In 2014, the Domestic Violence Disclosure Scheme, also known as Clare’s Law, was introduced to allow individuals to find out whether their partner had a previous history of domestic violence.
Named after Clare Wood who was murdered in 2009 by a boyfriend with a long history of domestic violence, the law allows partners or other concerned parties to request information on whether an intimate partner has a history of domestic violence. If another concerned party requests information about a friend or family member’s partner, then that information will only be revealed to the at-risk partner themselves.
And this is where problems often start to emerge. As a BBC report reveals, at-risk partners have a right to refuse the disclosure of this potentially life-saving information. The report shows that fewer than 44% of applications for information resulted in disclosure to the partner, largely because so many people who request the information are external to the relationship that is being scrutinised. It seems that many recipients refuse to hear the information because they do not want to deal with police, or are already aware of their partner’s history.
But if somebody does not want to hear information from the police because they are too scared, or are fully aware (perhaps through personal experience), that their partner has had a violent past, then surely it is already too late?
Clare’s Law is meant to be a preventative measure, but by the time many victims can identify themselves as ‘at risk’, they have already been sucked into a cycle of abuse or manipulation that may not yield to external intervention. And very few people at the start of a new and seemingly happy relationship would even think to check if their partner has a history of abusive behaviour.
There are many stereotypes we associate with an abusive relationship: physical injury and openly aggressive partners, for example. But these stereotypes can sometimes obscure the fact that there is not one single form that an abusive relationship can take. In a Telegraph article on gaslighting, a victim describes her experiences of abuse, and notes that while she suffered through her husband’s controlling and temperamental behaviour, “to others he was charming and normal”.
And if your partner is manipulating you into believing you deserve the abuse you are receiving, or that that abuse is only taking place inside your own head, and others around you believe your partner is wonderful, then this not only diminishes the seriousness of what is happening to you, but calls into question its very reality.
While Clare’s Law is a well-meaning initiative, the process of enacting it is undoubtedly clunky, and lacking in the necessary subtlety to allow victims or potential victims to truly make use of it. If somebody is doubting the reality of their abuse, they are very unlikely to want to involve the police, especially when police can then go on to arrest the abusive partner from information that the victim may reveal. Many victims of abuse are highly defensive of their abusive partner, so going to a police station to express concerns about their behaviour may be too much for victims to process.
Unfortunately, Clare’s Law is symptomatic of the way we generally respond to relationships that seem abusive: it is too little too late. Our general responses to abuse are always after the facts are established as the justice system deals with abuse victims, and preventative measures are not used as they should be. Clare’s Law can only really ever be of use to those who already feel threatened, and feeling threatened by a partner is not the same as wanting or being able to leave them, or wanting to see them go to prison.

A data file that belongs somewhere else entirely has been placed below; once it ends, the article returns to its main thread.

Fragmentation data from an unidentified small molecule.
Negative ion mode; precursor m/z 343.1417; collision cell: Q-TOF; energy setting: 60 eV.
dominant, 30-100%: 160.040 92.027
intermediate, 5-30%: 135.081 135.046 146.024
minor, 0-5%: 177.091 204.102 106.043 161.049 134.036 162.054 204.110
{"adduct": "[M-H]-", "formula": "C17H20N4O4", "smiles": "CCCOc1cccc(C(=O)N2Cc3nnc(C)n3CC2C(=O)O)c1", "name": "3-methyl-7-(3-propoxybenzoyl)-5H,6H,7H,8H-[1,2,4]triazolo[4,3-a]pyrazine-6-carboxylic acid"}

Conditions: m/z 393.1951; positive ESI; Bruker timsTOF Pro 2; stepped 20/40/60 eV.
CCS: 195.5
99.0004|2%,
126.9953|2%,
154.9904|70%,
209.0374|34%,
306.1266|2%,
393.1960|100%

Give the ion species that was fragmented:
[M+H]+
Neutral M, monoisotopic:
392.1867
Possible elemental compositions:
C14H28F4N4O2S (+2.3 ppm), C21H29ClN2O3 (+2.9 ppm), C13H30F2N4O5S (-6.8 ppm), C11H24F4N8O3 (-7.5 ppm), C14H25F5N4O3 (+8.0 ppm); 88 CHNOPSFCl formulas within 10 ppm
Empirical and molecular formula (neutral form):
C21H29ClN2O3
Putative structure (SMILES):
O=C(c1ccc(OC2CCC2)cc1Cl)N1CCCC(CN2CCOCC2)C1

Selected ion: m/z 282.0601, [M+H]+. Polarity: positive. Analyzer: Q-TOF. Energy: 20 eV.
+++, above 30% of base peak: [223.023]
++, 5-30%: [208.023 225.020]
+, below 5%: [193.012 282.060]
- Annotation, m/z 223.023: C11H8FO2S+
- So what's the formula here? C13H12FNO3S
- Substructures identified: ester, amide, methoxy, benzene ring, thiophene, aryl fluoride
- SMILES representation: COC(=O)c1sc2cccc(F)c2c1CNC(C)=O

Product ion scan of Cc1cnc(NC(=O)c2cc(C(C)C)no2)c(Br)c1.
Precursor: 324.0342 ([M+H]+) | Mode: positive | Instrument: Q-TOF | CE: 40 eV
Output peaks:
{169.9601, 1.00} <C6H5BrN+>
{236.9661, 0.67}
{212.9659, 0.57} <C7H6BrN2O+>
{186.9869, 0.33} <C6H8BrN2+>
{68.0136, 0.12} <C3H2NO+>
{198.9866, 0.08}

The only real way that we can help victims of domestic abuse is to make it easier for people to identify the early signs. This can come with better formal relationships education, and with a general shift in the way we talk about abuse.
The stereotype of the outwardly angry (perhaps drunken), good-for-nothing male abuser, and the cowering, battered and bruised female victim hides so much of what abusive relationships actually contain. The seemingly well-adjusted family man can also be a killer, as in the case of Lance Hart. The educated young woman can also be a violent and manipulative girlfriend, as was Jordan Worth.
When we refuse to accept that certain people, because of how they come across generally, are capable of being abusive partners, we do a terrible disservice to victims of abuse, delegitimising their suffering further. We need to be open minded about what abuse can look like because it is never really the case that abusive relationships start off in an overtly abusive way.
A violent or controlling partner has to have some means of leveraging control over their significant other. This may be exerted through making the other partner fearful, but it often comes through the kindness and love which they convince their victim that they alone can offer.
If someone hits you, it is a terrible thing, but when the person who hits you has made themselves out to be the only person who loves you in the world, then you stand to lose everything by walking away.
So we need a shift in the way we think about abuse. Getting the police involved in your distressing situation may seem like a good idea to an outside observer, but to a victim of abuse, it means identifying their abuser as guilty of a crime. And that identification may often only come years after the abuse has taken place.
Instead, people need to understand what both healthy and unhealthy relationships look like, and they need to be able to glean right from the earliest moments when they are not being respected in their relationships. Only then will Clare’s Law truly be a law that supplements and strengthens the fight against domestic abuse.